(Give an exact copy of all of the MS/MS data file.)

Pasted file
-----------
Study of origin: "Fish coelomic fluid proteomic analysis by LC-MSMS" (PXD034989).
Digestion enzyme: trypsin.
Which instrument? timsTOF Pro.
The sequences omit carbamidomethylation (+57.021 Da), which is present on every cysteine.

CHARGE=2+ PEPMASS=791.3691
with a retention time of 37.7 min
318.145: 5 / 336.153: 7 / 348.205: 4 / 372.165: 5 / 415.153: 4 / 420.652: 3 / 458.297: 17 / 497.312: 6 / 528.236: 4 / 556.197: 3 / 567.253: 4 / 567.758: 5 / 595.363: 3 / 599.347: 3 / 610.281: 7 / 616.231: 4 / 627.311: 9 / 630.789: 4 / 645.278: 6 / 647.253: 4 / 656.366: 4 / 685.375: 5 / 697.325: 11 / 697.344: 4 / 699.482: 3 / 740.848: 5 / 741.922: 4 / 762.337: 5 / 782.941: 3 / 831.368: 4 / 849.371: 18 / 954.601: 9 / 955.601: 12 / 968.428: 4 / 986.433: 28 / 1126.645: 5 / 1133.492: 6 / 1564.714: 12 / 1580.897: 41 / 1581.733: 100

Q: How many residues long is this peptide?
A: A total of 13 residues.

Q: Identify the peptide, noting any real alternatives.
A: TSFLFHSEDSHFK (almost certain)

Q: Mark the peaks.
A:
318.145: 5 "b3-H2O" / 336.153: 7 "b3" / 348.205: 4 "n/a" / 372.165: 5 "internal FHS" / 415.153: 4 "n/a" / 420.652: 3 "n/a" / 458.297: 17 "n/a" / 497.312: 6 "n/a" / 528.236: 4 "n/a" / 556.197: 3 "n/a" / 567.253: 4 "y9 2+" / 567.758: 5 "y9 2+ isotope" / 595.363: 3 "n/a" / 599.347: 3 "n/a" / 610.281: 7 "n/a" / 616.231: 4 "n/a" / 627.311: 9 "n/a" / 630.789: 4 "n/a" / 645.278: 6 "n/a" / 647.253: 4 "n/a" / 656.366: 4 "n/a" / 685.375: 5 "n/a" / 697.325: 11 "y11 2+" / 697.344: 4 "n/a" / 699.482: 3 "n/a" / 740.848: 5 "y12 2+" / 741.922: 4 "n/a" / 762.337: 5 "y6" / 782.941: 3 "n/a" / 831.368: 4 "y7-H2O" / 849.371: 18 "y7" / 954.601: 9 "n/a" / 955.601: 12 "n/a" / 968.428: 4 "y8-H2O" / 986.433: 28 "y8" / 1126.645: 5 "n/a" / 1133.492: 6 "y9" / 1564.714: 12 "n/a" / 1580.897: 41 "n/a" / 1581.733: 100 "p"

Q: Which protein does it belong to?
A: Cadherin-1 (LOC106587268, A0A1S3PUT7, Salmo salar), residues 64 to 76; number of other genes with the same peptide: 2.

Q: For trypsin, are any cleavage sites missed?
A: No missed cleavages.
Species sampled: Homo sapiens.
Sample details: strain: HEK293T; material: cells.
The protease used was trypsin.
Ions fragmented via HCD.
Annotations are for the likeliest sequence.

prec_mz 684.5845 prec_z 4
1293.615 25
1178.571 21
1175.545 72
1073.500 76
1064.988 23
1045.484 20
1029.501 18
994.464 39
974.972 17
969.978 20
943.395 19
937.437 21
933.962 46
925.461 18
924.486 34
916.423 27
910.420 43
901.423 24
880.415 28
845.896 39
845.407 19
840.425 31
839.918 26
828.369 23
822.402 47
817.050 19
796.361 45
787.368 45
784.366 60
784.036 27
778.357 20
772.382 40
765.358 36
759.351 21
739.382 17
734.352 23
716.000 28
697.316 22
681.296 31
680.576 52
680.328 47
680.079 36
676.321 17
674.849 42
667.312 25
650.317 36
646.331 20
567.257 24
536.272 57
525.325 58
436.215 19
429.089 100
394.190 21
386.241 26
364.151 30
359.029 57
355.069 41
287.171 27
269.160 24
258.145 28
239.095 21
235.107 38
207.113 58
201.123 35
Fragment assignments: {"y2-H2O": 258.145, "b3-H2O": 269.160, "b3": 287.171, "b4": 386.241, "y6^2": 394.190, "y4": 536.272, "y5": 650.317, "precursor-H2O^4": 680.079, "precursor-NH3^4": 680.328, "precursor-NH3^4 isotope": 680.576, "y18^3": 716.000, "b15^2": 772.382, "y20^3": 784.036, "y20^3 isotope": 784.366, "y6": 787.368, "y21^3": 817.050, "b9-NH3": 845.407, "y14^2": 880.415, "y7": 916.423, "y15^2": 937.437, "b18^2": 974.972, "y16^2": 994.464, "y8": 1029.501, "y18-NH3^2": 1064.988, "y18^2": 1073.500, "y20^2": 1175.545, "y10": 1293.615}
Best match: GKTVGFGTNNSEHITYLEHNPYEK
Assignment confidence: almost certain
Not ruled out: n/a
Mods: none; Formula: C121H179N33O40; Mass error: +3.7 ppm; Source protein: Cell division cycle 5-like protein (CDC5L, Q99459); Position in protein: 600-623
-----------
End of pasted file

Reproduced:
Study of origin: "Fish coelomic fluid proteomic analysis by LC-MSMS" (PXD034989).
Digestion enzyme: trypsin.
Which instrument? timsTOF Pro.
The sequences omit carbamidomethylation (+57.021 Da), which is present on every cysteine.

CHARGE=2+ PEPMASS=791.3691
with a retention time of 37.7 min
318.145: 5 / 336.153: 7 / 348.205: 4 / 372.165: 5 / 415.153: 4 / 420.652: 3 / 458.297: 17 / 497.312: 6 / 528.236: 4 / 556.197: 3 / 567.253: 4 / 567.758: 5 / 595.363: 3 / 599.347: 3 / 610.281: 7 / 616.231: 4 / 627.311: 9 / 630.789: 4 / 645.278: 6 / 647.253: 4 / 656.366: 4 / 685.375: 5 / 697.325: 11 / 697.344: 4 / 699.482: 3 / 740.848: 5 / 741.922: 4 / 762.337: 5 / 782.941: 3 / 831.368: 4 / 849.371: 18 / 954.601: 9 / 955.601: 12 / 968.428: 4 / 986.433: 28 / 1126.645: 5 / 1133.492: 6 / 1564.714: 12 / 1580.897: 41 / 1581.733: 100

Q: How many residues long is this peptide?
A: A total of 13 residues.

Q: Identify the peptide, noting any real alternatives.
A: TSFLFHSEDSHFK (almost certain)

Q: Mark the peaks.
A:
318.145: 5 "b3-H2O" / 336.153: 7 "b3" / 348.205: 4 "n/a" / 372.165: 5 "internal FHS" / 415.153: 4 "n/a" / 420.652: 3 "n/a" / 458.297: 17 "n/a" / 497.312: 6 "n/a" / 528.236: 4 "n/a" / 556.197: 3 "n/a" / 567.253: 4 "y9 2+" / 567.758: 5 "y9 2+ isotope" / 595.363: 3 "n/a" / 599.347: 3 "n/a" / 610.281: 7 "n/a" / 616.231: 4 "n/a" / 627.311: 9 "n/a" / 630.789: 4 "n/a" / 645.278: 6 "n/a" / 647.253: 4 "n/a" / 656.366: 4 "n/a" / 685.375: 5 "n/a" / 697.325: 11 "y11 2+" / 697.344: 4 "n/a" / 699.482: 3 "n/a" / 740.848: 5 "y12 2+" / 741.922: 4 "n/a" / 762.337: 5 "y6" / 782.941: 3 "n/a" / 831.368: 4 "y7-H2O" / 849.371: 18 "y7" / 954.601: 9 "n/a" / 955.601: 12 "n/a" / 968.428: 4 "y8-H2O" / 986.433: 28 "y8" / 1126.645: 5 "n/a" / 1133.492: 6 "y9" / 1564.714: 12 "n/a" / 1580.897: 41 "n/a" / 1581.733: 100 "p"

Q: Which protein does it belong to?
A: Cadherin-1 (LOC106587268, A0A1S3PUT7, Salmo salar), residues 64 to 76; number of other genes with the same peptide: 2.

Q: For trypsin, are any cleavage sites missed?
A: No missed cleavages.
Species sampled: Homo sapiens.
Sample details: strain: HEK293T; material: cells.
The protease used was trypsin.
Ions fragmented via HCD.
Annotations are for the likeliest sequence.

prec_mz 684.5845 prec_z 4
1293.615 25
1178.571 21
1175.545 72
1073.500 76
1064.988 23
1045.484 20
1029.501 18
994.464 39
974.972 17
969.978 20
943.395 19
937.437 21
933.962 46
925.461 18
924.486 34
916.423 27
910.420 43
901.423 24
880.415 28
845.896 39
845.407 19
840.425 31
839.918 26
828.369 23
822.402 47
817.050 19
796.361 45
787.368 45
784.366 60
784.036 27
778.357 20
772.382 40
765.358 36
759.351 21
739.382 17
734.352 23
716.000 28
697.316 22
681.296 31
680.576 52
680.328 47
680.079 36
676.321 17
674.849 42
667.312 25
650.317 36
646.331 20
567.257 24
536.272 57
525.325 58
436.215 19
429.089 100
394.190 21
386.241 26
364.151 30
359.029 57
355.069 41
287.171 27
269.160 24
258.145 28
239.095 21
235.107 38
207.113 58
201.123 35
Fragment assignments: {"y2-H2O": 258.145, "b3-H2O": 269.160, "b3": 287.171, "b4": 386.241, "y6^2": 394.190, "y4": 536.272, "y5": 650.317, "precursor-H2O^4": 680.079, "precursor-NH3^4": 680.328, "precursor-NH3^4 isotope": 680.576, "y18^3": 716.000, "b15^2": 772.382, "y20^3": 784.036, "y20^3 isotope": 784.366, "y6": 787.368, "y21^3": 817.050, "b9-NH3": 845.407, "y14^2": 880.415, "y7": 916.423, "y15^2": 937.437, "b18^2": 974.972, "y16^2": 994.464, "y8": 1029.501, "y18-NH3^2": 1064.988, "y18^2": 1073.500, "y20^2": 1175.545, "y10": 1293.615}
Best match: GKTVGFGTNNSEHITYLEHNPYEK
Assignment confidence: almost certain
Not ruled out: n/a
Mods: none; Formula: C121H179N33O40; Mass error: +3.7 ppm; Source protein: Cell division cycle 5-like protein (CDC5L, Q99459); Position in protein: 600-623